Q&A: What do all these vaccination terms mean?
I hear my other mom friends toss around the words vaccine, vaccination, immunization, and inoculation interchangeably. Is this correct? Is there a difference between an inoculation and a vaccination, and are they both immunizations?
If you were to ask a microbiologist or epidemiologist, he or she would no doubt take issue with all of these words being used interchangeably. Although they are all very closely linked, these words’ uses and meanings are often confused.
- Immunization is the process of rendering a subject immune, or of becoming immune. Immunization can occur naturally as your own body creates immunities to fight off a disease, or through the administration of a vaccine.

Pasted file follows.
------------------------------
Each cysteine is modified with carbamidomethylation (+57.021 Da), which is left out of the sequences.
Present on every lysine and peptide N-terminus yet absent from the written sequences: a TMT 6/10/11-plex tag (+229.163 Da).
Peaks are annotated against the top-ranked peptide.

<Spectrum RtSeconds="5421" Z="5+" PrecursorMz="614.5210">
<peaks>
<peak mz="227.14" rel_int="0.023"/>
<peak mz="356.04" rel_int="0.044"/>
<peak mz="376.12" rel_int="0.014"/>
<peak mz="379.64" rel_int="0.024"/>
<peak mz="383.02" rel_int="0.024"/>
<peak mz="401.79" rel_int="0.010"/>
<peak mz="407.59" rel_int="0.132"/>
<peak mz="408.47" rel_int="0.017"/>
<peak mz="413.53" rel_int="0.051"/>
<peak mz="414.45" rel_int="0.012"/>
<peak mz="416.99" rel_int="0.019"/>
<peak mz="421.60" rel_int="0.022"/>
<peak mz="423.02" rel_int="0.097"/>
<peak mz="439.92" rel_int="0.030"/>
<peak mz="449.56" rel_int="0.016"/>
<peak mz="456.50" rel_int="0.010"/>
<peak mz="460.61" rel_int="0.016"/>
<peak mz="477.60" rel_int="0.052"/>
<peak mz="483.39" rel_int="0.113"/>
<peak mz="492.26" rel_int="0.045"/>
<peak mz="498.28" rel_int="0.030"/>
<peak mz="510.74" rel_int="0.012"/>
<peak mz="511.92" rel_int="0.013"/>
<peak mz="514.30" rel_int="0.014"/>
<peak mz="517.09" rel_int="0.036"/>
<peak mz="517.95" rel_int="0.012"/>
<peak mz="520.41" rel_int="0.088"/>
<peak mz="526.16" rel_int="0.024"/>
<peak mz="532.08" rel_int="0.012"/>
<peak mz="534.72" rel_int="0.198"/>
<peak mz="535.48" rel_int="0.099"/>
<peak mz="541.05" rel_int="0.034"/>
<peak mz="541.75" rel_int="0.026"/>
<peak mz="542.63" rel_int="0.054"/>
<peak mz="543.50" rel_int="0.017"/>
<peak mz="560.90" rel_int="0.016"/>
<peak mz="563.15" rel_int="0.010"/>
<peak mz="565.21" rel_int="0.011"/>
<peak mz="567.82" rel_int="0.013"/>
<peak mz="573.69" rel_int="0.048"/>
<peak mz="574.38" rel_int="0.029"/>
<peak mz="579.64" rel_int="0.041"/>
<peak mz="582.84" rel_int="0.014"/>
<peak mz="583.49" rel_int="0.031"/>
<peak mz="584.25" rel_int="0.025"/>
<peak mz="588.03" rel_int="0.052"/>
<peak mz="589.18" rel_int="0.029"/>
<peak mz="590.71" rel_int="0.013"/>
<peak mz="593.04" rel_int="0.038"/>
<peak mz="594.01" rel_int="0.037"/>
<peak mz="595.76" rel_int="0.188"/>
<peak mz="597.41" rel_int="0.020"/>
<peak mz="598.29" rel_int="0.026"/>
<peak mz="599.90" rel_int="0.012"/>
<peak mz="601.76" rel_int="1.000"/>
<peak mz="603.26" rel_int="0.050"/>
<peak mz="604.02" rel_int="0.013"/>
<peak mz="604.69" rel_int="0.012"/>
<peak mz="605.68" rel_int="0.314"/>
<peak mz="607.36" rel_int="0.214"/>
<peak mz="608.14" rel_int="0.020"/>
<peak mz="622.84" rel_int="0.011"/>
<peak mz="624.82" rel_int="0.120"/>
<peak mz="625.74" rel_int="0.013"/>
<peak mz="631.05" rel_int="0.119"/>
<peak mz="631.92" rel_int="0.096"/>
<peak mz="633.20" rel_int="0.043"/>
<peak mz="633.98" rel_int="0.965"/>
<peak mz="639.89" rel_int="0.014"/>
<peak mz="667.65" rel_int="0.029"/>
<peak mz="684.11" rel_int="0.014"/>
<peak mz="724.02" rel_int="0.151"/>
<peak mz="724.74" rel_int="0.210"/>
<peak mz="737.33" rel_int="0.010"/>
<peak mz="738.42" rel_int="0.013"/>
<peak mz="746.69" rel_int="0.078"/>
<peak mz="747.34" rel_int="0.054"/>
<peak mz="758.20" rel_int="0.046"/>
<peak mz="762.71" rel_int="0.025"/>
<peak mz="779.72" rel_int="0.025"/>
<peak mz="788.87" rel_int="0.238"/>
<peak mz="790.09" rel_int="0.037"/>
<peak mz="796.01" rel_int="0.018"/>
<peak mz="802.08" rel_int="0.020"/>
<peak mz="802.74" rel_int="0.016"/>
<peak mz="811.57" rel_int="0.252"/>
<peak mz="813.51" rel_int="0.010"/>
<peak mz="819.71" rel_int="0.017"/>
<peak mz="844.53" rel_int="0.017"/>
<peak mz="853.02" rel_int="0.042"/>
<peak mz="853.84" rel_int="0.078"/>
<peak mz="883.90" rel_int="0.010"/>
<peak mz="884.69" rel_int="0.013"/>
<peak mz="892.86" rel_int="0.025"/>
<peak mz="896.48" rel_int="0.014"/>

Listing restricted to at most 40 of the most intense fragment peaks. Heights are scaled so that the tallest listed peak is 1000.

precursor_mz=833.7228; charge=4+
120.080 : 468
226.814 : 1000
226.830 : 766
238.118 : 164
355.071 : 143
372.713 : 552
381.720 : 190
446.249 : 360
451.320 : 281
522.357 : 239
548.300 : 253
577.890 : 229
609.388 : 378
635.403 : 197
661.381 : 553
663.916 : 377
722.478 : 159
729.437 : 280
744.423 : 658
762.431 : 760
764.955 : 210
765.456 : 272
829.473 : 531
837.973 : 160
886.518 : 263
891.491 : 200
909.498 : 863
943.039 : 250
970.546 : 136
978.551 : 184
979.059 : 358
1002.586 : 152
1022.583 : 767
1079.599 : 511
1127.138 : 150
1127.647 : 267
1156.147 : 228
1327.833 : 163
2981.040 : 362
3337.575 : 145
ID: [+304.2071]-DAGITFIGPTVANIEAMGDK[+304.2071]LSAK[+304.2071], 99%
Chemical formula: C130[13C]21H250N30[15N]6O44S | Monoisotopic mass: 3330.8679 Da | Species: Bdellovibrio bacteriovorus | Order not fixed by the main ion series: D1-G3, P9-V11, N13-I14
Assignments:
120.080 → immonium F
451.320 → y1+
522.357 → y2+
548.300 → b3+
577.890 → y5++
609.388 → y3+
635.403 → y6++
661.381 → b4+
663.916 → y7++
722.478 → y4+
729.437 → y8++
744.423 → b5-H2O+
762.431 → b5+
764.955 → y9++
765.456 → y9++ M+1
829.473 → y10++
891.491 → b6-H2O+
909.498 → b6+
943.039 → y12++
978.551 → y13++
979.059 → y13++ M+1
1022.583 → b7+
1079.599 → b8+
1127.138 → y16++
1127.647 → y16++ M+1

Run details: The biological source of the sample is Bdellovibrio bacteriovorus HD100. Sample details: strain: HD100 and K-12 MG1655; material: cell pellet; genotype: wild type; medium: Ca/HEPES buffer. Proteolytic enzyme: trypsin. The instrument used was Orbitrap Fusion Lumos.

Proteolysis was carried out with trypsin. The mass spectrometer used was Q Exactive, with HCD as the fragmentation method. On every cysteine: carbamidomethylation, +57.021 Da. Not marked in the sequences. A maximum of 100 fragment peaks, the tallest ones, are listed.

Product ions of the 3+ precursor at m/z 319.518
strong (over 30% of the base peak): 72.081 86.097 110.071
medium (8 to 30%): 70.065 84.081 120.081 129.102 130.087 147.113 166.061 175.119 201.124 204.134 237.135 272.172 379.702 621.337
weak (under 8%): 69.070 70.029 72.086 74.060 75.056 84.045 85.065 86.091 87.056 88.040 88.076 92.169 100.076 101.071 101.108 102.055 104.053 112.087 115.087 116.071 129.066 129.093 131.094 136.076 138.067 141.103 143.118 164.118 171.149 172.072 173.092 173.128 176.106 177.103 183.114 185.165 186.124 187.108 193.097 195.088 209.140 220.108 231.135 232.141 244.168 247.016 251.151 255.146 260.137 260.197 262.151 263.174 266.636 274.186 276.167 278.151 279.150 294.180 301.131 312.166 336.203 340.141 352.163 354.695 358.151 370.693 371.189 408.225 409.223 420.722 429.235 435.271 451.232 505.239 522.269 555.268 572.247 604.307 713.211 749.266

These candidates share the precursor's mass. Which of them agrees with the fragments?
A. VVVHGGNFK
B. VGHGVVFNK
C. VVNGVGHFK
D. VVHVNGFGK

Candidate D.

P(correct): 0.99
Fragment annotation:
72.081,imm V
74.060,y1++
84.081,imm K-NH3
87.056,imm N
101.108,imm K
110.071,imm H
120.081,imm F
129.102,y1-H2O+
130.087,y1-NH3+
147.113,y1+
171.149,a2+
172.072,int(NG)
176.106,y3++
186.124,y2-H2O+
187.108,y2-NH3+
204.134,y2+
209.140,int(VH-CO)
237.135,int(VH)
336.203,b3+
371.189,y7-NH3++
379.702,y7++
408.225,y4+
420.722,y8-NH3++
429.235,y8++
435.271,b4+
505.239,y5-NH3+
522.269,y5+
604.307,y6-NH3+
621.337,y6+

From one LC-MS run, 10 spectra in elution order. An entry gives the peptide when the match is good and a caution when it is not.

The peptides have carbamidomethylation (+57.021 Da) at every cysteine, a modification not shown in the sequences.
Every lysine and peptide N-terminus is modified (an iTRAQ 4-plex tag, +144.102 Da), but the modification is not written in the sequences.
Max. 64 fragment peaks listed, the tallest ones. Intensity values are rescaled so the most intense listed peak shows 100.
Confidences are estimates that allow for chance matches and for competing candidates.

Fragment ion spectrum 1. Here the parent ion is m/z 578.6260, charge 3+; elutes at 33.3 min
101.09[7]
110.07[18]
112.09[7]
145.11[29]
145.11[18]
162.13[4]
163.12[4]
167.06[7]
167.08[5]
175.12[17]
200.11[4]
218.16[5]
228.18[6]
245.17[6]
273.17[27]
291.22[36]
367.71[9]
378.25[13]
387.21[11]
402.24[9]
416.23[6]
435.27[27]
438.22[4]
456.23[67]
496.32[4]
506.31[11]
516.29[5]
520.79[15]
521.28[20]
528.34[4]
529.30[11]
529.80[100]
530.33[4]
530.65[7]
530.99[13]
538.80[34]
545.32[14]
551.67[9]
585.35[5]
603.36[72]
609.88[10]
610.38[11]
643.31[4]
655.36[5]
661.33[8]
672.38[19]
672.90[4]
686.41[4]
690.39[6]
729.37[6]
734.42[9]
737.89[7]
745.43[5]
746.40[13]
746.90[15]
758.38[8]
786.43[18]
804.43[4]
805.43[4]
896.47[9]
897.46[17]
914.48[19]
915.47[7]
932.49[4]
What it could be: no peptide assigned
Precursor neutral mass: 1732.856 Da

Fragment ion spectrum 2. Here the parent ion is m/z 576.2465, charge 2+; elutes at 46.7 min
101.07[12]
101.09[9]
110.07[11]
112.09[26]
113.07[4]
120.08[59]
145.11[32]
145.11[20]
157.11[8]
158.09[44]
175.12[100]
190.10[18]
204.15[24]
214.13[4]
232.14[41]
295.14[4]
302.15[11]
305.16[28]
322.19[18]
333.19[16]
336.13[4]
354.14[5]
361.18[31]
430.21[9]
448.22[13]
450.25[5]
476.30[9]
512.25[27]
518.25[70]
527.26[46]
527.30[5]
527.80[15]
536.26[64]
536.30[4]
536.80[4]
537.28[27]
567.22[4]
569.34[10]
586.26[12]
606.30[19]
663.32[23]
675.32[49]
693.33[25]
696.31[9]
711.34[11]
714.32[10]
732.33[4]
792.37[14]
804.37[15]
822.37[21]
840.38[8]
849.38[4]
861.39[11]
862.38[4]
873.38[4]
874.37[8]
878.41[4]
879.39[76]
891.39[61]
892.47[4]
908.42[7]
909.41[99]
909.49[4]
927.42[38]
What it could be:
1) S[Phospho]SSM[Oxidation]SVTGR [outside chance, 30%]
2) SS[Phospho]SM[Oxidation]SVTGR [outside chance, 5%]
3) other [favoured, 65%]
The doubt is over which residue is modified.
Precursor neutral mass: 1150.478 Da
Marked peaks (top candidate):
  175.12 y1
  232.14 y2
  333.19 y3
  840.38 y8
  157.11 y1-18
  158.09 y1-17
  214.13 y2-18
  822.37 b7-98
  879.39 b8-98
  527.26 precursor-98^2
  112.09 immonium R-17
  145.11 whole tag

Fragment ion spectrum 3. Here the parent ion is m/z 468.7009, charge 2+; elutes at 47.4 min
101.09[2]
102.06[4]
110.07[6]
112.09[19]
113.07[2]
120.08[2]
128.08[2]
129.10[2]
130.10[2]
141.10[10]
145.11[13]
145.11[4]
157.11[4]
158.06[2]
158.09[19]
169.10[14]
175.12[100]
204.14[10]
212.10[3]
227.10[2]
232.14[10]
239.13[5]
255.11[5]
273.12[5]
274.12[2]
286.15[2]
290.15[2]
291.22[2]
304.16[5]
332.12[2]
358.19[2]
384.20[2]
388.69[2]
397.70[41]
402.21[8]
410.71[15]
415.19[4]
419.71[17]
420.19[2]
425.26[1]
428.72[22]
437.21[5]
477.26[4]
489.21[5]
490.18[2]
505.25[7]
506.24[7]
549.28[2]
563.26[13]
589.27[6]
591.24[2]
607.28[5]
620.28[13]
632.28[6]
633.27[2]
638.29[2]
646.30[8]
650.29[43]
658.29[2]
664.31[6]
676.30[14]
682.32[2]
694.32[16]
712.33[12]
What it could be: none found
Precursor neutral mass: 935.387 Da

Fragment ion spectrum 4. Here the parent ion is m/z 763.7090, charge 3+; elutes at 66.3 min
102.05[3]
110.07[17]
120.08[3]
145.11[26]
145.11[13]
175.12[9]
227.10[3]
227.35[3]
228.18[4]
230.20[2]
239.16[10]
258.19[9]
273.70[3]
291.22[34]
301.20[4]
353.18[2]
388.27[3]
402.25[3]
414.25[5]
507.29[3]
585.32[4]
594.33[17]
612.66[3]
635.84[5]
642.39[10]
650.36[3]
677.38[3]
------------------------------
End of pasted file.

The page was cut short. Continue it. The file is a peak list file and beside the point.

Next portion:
- Vaccination is the use of vaccines to help prevent certain diseases. The vaccine is the actual suspension (in a liquid form given orally or by injection) of weakened or non-live organisms.
- An inoculation is the introduction of live organisms to produce a mild form of the illness, thereby giving the body immunity. This differs from the vaccine, which generally uses weakened or killed forms of the disease.
So, to answer your question, yes, an inoculation and a vaccination are actually both forms of immunizations. If you have questions about
specific vaccines your child might need, speak with your healthcare provider.